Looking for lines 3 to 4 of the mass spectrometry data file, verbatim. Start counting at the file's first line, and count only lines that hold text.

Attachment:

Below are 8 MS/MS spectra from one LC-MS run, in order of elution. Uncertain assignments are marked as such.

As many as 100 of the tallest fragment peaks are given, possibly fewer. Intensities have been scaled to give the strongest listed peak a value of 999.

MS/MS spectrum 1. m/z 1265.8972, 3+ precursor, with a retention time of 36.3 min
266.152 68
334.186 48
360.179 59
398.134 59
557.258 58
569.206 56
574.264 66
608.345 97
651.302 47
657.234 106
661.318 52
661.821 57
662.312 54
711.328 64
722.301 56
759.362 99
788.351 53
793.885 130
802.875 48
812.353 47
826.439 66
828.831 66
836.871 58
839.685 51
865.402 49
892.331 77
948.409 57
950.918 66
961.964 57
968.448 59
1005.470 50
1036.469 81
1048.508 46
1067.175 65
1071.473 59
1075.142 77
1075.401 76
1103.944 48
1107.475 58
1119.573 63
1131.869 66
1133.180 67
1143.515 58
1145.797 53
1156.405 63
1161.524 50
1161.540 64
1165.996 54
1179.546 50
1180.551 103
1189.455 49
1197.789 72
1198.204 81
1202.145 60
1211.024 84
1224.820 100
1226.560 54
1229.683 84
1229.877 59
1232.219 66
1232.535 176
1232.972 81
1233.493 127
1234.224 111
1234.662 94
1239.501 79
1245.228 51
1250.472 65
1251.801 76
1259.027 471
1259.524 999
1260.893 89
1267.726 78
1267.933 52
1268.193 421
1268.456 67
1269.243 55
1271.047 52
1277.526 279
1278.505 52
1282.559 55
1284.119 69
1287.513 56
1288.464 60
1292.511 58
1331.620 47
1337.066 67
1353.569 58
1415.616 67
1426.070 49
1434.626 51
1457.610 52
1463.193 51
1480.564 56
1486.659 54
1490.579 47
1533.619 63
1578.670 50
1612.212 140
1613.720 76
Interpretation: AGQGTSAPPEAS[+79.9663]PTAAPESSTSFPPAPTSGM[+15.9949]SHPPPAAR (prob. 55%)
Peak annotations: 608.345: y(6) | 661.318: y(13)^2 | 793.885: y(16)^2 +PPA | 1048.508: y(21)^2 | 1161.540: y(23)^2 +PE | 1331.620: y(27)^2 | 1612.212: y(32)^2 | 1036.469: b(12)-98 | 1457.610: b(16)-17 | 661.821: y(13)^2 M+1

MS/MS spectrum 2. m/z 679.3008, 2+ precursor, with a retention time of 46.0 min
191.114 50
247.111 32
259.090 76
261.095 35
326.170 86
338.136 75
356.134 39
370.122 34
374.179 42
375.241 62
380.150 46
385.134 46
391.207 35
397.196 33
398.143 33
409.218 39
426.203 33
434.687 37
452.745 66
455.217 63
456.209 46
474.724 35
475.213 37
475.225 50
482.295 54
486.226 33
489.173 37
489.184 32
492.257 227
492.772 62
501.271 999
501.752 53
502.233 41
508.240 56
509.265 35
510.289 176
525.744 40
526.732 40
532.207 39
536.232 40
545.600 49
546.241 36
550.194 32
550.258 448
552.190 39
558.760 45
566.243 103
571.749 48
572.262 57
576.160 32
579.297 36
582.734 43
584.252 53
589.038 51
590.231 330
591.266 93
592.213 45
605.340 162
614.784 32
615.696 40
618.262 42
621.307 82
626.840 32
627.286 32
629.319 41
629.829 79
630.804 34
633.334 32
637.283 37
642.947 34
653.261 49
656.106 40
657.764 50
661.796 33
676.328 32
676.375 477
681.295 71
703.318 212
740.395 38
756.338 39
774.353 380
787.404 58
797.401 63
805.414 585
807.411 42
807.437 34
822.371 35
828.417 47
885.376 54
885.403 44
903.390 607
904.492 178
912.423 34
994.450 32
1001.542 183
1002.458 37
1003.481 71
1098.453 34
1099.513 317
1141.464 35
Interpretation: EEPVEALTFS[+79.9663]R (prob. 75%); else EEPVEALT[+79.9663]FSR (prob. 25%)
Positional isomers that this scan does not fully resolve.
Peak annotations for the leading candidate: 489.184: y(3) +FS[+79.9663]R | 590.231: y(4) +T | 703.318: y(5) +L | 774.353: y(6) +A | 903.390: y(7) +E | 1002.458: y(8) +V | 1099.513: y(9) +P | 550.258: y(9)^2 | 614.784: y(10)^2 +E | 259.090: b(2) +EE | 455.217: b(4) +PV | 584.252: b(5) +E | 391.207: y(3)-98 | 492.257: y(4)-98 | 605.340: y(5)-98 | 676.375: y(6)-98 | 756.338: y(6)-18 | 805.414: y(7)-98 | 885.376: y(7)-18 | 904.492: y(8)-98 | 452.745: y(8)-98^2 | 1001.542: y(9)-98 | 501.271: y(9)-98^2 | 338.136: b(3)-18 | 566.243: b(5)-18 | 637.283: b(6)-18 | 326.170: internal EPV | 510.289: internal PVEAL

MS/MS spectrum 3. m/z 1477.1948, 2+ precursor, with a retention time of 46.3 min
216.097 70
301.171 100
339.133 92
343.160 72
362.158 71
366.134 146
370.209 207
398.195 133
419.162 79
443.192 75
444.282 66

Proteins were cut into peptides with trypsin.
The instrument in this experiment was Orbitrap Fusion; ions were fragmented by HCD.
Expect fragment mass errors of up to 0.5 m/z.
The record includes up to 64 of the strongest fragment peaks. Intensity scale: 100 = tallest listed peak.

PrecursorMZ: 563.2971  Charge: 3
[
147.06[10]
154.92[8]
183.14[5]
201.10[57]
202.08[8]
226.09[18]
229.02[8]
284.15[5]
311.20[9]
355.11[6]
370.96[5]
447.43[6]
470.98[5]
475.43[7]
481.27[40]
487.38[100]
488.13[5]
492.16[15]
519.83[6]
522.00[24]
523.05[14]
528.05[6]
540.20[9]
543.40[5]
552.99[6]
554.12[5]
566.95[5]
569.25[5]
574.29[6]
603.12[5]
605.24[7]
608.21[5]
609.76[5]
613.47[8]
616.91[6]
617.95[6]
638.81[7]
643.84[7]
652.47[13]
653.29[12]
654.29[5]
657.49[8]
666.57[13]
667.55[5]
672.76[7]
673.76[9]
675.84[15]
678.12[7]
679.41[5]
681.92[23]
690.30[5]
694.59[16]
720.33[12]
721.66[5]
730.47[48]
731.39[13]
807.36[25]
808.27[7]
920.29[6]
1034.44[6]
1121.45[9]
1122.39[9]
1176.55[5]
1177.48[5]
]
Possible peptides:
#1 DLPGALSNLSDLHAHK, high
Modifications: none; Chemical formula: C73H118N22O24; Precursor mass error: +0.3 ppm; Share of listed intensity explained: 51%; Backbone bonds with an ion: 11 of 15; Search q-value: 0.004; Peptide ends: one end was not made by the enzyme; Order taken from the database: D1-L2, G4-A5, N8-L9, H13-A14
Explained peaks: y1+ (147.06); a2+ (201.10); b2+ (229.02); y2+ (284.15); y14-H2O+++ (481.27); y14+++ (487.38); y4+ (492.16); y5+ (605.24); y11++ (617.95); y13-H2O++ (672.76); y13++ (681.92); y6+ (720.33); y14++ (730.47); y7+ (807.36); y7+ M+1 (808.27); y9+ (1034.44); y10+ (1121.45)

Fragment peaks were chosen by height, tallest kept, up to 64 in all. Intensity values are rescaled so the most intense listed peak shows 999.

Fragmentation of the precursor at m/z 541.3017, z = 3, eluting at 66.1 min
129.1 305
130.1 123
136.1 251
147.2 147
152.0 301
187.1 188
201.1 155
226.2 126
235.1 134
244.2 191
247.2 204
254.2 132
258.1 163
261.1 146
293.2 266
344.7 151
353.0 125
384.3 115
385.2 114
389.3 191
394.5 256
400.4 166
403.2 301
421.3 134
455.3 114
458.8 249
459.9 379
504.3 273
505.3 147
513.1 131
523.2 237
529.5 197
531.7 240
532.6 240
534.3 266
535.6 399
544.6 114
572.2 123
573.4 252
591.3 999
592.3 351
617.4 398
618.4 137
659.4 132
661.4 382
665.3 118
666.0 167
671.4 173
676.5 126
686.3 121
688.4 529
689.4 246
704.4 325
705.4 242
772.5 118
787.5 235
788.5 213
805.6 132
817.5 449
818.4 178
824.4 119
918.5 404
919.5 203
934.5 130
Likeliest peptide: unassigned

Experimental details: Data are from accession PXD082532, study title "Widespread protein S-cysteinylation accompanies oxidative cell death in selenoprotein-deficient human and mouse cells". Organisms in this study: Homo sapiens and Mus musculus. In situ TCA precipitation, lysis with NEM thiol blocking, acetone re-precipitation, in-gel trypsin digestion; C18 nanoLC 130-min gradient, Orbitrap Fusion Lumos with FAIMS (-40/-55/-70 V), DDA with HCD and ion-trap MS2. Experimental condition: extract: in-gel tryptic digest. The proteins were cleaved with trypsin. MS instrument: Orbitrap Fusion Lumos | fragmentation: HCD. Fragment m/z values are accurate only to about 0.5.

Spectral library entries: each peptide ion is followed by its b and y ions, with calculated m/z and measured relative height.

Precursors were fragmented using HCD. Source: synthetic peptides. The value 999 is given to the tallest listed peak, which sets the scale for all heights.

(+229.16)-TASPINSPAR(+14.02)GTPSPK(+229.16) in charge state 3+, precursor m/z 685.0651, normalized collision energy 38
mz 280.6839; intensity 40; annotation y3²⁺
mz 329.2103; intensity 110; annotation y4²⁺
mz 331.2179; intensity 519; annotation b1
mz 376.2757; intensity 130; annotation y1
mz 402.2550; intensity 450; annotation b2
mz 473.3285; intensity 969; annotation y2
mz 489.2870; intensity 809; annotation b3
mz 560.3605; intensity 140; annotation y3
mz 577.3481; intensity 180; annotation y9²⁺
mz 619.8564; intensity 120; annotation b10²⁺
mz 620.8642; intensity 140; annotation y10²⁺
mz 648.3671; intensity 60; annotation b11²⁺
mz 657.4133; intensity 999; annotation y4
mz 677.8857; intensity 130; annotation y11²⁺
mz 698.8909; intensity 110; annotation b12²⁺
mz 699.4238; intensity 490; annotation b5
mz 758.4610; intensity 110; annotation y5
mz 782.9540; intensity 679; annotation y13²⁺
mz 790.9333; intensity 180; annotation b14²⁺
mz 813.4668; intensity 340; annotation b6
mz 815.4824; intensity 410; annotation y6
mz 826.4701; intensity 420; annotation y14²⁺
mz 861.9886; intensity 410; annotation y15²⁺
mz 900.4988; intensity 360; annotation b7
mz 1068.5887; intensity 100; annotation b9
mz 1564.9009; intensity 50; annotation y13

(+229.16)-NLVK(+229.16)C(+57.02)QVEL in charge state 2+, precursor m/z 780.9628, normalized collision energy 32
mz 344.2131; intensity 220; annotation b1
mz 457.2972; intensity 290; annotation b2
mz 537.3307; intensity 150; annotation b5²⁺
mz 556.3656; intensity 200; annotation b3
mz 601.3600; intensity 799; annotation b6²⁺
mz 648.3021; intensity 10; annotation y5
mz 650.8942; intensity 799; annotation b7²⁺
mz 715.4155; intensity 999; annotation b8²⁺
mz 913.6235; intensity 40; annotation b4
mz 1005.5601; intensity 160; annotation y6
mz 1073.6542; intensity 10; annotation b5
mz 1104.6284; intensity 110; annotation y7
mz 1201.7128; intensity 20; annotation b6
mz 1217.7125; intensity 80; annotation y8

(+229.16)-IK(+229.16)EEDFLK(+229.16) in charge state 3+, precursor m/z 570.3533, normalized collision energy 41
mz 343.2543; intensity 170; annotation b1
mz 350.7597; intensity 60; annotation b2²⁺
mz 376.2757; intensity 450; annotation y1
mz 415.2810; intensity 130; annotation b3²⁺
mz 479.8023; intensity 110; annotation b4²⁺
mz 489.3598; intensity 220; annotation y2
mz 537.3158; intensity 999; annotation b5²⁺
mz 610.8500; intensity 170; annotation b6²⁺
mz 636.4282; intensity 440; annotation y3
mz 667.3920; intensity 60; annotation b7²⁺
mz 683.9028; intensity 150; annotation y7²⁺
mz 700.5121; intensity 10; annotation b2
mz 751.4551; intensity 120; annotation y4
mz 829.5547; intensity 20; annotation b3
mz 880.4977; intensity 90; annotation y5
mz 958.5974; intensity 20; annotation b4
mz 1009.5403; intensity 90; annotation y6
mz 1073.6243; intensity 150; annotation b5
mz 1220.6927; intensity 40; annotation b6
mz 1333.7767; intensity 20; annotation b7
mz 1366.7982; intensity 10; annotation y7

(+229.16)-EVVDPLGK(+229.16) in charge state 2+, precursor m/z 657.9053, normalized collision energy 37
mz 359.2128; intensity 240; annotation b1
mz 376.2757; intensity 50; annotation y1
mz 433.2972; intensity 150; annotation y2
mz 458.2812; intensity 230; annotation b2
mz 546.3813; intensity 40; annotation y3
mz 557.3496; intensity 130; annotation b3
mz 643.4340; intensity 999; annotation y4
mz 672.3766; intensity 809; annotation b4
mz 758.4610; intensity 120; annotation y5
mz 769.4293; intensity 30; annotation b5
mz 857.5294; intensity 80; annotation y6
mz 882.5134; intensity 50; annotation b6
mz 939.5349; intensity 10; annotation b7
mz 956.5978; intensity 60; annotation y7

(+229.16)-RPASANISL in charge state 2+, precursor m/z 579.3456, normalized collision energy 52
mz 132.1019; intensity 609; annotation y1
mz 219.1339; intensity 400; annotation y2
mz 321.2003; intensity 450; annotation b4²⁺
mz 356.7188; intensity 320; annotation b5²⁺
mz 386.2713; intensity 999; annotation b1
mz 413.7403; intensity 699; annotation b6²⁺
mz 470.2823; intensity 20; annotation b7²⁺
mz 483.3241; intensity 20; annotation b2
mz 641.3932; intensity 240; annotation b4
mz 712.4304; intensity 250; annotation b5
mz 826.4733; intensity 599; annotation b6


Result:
MS/MS spectrum 1. m/z 1265.8972, 3+ precursor, with a retention time of 36.3 min
266.152 68